The moon is bright and we’re all looking for a fright; Halloween is upon us once again. Halloween night marks the official peak for all things horror as thirty-one days of thrills and chills reaches its close. Before you start missing the season too much, however, here are three television series that will help you keep the spirit of Halloween all year long.
|Mother knows best|
Bates Motel: After a series of lackluster sequels and an unsuccessful remake, common sense would suggest that Psycho is a franchise best left undisturbed. In a surprising twist, however, the success of the television series Bates Motel proves that common sense doesn’t apply in the warped world of Norman Bates. The series pays apt homage to the 1960 film while telling its own unique tale of the origins of cinema’s original slasher, Norman Bates. The series owes its success largely to its complex approach to its two leads, Norman and his mother, Norma, and their codependent relationship. Rather than the nagging harpy portrayed in Psycho, Norma is a strong-willed woman who will do whatever is necessary to provide a better life for herself and her son. Similarly, Norman wins audiences’ hearts as he struggles with typical teenage growing pains, even as he continues to battle mental illness. In the series’ earliest seasons, the pair seem relatively normal when compared to the drug dealers, sex traffickers, child abusers, and crime lords that they are constantly pitted against in the Twin Peaks-esque town of White Pine Bay. As a result, audiences can’t help rooting for the series’ off kilter leads even as they begin their descent into inevitable tragedy. While the series’ earliest seasons did suffer whenever the focus shifted from the powerhouse performances of Freddie Highmore and Vera Farmiga, the series hit its full stride midway as the story became more centralized, allowing viewers a front-row seat to the fall of Norman and the rise of his infamous ‘Mother’. Even in the midst of its bloody mayhem, the series challenges viewers with questions concerning the state of such institutions as public education, mental healthcare, and the criminal justice system in modern America. Despite its cutting edge story, the series holds the greatest resonance through its exploration of such timeless themes as family and identity. Equal parts character study and psychological drama Bates Motel is never less than a horror show in the truest sense of the word.
|The Dead Poets' Society for goths|
Are you Afraid of the Dark?: Running from 1990 to 1996 and later revived for one season from 1999 to 2000, Are You Afraid of the Dark was something entirely unique to 1990s viewers; a horror series designed specifically for children. While the age of its target audience kept the gore to a minimum, the series ruined many a night’s sleep through its unsettling atmosphere and implied dangers. Much like early horror films, which were limited by a lack of special effects and censors, the series managed to create scares through psychological thrills that would haunt its young viewers long after more graphic images faded. Along with introducing young viewers to the horror genre, the series also utilized its terrifying tales to instill moral lessons as bullies and misbehaving children and teens were often punished by supernatural forces and shown the error of their ways. For a fright fest that will have the whole family keeping the lights on, look no further than Are You Afraid of the Dark?.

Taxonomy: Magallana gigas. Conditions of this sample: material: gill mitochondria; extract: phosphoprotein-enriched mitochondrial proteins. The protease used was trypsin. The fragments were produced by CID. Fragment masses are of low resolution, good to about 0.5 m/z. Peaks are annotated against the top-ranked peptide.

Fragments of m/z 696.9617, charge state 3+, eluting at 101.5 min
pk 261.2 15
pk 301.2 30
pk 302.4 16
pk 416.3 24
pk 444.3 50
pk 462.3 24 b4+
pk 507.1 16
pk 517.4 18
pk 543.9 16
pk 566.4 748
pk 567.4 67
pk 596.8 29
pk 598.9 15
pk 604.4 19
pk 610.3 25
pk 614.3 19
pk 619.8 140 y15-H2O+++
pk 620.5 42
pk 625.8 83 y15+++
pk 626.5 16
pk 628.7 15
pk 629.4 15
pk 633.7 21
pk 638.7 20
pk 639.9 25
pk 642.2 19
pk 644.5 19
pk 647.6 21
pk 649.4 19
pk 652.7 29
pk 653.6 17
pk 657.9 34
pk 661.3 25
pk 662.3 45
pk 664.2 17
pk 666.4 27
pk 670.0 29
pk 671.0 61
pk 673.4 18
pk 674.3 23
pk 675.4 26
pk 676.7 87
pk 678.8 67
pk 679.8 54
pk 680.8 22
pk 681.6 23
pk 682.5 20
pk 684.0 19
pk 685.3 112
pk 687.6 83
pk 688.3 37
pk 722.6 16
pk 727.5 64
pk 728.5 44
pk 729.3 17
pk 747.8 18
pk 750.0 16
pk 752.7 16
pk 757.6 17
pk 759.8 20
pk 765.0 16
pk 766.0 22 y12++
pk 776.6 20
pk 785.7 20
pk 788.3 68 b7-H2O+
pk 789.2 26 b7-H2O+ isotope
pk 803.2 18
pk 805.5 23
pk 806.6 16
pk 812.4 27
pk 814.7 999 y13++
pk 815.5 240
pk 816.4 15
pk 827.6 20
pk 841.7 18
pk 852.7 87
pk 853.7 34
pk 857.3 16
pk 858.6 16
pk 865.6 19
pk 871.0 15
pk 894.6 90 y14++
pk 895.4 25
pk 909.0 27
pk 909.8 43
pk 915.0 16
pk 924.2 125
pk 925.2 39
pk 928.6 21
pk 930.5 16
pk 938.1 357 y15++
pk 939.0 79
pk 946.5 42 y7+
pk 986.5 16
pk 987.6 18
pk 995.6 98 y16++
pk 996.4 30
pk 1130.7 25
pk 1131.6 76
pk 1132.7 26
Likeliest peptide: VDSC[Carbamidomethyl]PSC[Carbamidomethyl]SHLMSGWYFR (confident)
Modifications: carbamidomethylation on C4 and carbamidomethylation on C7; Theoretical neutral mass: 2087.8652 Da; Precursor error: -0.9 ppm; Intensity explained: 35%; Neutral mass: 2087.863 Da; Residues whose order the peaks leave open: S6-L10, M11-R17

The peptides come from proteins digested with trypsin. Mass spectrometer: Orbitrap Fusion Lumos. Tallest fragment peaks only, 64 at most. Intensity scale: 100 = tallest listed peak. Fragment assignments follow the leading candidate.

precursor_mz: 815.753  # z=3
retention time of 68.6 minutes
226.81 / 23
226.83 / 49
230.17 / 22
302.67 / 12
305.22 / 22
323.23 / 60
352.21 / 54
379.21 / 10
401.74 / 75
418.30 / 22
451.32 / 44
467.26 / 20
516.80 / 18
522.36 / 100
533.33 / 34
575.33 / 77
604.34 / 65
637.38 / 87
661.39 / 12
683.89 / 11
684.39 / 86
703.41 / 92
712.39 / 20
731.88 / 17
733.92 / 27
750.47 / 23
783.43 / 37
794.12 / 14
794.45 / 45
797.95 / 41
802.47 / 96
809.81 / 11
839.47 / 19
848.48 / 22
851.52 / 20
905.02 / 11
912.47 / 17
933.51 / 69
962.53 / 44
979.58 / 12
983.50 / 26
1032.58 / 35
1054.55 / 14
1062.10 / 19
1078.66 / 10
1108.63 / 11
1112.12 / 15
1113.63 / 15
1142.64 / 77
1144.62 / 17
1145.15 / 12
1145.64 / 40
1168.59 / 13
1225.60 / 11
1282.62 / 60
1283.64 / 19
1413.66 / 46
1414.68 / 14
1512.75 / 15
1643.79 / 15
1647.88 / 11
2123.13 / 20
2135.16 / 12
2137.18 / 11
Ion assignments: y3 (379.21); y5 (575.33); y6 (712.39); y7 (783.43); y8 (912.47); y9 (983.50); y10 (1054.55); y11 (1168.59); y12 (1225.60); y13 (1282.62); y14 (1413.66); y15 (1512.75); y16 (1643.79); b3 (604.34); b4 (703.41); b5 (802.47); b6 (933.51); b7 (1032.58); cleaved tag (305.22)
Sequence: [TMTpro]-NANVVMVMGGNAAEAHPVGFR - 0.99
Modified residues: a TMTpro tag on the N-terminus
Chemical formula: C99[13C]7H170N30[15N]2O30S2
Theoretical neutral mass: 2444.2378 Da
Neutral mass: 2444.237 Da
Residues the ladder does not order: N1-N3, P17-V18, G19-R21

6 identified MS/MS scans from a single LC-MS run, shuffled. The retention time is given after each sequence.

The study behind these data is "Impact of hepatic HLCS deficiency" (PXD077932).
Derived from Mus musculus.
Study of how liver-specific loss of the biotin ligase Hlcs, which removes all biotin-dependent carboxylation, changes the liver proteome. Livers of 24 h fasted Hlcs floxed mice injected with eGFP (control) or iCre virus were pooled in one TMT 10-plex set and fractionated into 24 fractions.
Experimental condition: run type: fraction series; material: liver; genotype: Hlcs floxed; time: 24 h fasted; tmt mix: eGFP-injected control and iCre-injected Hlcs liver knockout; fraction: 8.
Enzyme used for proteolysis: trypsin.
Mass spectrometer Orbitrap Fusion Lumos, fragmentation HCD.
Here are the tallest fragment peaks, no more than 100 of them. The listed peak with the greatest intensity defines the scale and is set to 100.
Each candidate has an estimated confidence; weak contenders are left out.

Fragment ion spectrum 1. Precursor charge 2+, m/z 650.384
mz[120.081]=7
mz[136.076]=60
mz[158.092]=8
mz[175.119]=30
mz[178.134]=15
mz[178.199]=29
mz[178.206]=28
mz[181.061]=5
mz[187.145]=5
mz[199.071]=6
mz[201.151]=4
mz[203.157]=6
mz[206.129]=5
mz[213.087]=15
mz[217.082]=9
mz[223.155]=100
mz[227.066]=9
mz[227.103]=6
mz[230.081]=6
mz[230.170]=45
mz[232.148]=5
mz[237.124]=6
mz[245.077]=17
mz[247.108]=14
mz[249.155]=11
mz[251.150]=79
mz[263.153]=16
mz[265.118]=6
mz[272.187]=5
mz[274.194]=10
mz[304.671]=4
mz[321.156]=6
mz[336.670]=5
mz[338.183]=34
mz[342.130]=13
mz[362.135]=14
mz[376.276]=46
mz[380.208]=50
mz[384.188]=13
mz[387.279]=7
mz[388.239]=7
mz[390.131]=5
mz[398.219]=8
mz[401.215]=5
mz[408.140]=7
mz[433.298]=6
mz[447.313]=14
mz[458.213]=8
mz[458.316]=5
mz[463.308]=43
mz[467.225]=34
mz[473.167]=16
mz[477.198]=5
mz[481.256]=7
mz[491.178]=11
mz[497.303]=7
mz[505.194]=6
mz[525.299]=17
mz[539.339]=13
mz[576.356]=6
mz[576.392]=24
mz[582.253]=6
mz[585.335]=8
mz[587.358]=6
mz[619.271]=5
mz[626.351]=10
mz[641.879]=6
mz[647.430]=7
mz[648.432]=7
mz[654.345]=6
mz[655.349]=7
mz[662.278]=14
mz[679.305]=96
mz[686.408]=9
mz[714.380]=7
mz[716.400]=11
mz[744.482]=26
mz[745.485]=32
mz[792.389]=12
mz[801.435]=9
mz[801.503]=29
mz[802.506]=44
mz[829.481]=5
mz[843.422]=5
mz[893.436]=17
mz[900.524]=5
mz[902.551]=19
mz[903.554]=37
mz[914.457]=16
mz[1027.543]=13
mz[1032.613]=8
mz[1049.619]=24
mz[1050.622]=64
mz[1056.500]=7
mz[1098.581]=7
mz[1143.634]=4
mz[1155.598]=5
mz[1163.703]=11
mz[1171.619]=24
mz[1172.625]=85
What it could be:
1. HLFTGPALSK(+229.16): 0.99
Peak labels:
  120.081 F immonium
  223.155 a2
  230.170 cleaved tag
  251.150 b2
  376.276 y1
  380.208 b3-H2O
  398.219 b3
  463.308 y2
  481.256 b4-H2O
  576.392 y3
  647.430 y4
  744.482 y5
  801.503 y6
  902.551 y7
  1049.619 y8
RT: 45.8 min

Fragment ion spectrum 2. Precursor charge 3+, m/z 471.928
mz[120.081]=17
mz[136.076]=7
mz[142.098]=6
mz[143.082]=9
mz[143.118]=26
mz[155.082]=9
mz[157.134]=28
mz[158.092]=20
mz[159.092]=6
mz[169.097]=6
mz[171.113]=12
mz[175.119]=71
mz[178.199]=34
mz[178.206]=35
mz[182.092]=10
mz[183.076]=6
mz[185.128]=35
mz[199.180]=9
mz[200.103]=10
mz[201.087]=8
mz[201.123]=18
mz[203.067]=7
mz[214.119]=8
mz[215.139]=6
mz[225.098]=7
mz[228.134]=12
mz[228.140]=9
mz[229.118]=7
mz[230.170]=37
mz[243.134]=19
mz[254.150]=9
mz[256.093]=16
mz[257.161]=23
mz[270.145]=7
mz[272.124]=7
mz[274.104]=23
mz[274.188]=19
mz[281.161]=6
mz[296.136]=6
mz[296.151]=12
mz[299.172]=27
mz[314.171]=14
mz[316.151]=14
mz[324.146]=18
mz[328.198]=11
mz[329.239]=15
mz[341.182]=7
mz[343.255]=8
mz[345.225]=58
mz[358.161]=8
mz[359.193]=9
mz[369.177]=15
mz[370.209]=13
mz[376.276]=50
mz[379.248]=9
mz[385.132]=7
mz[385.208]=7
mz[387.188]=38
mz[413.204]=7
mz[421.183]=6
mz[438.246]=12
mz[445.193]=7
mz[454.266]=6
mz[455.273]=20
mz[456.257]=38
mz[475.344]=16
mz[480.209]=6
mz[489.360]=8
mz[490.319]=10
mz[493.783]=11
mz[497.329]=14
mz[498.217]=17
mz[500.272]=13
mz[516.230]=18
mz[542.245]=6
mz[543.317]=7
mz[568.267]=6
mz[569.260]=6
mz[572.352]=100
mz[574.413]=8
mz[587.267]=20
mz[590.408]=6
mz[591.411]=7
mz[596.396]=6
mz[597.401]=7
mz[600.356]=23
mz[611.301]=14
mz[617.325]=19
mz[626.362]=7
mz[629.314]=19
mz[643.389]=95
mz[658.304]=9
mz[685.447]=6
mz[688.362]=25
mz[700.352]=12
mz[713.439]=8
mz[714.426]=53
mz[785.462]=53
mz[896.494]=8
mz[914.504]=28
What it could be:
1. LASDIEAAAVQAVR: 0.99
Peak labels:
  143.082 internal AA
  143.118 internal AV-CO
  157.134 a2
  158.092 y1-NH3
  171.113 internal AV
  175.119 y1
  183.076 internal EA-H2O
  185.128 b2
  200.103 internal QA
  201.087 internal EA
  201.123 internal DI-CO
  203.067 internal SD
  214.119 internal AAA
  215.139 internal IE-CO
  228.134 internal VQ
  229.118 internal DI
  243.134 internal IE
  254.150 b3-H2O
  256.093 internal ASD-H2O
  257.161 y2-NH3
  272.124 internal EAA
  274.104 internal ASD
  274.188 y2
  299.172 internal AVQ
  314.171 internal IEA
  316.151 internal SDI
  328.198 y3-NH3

|A bonafide classic|
The Twilight Zone: The Twilight Zone’s debut in 1959 launched American viewers into a dimension “between the pit of man’s fears and the summit of his knowledge”. Running from 1959 to 1964, the series captured the imagination of a generation with its twisting narratives that explored Cold War America’s deepest fears. Although the series utilized many classic suspense elements, it marked a new chapter in the thriller genre through its ability to find horror in the most seemingly mundane places. Despite the fact that the series was written with 1960’s audiences in mind, the issues that it highlighted ranging from overreliance upon technology, to beauty standards, to the threat of nuclear conflict remain startlingly relevant. While the series remains an iconic example of the thriller at its finest, it owes its enduring popularity to its use of horror elements to warn and inform rather than merely scare viewers. In its thirty to sixty minute episodes the series consistently provided audiences with intelligent entertainment that kept viewers guessing until the final credits rolled. With its thought-provoking thrills it is little wonder that the series on to inspire not one but two revival series as well as a feature film. Take a journey that you won’t forget into “a dimension as vast as space and as timeless as infinity”….take a trip to The Twilight Zone.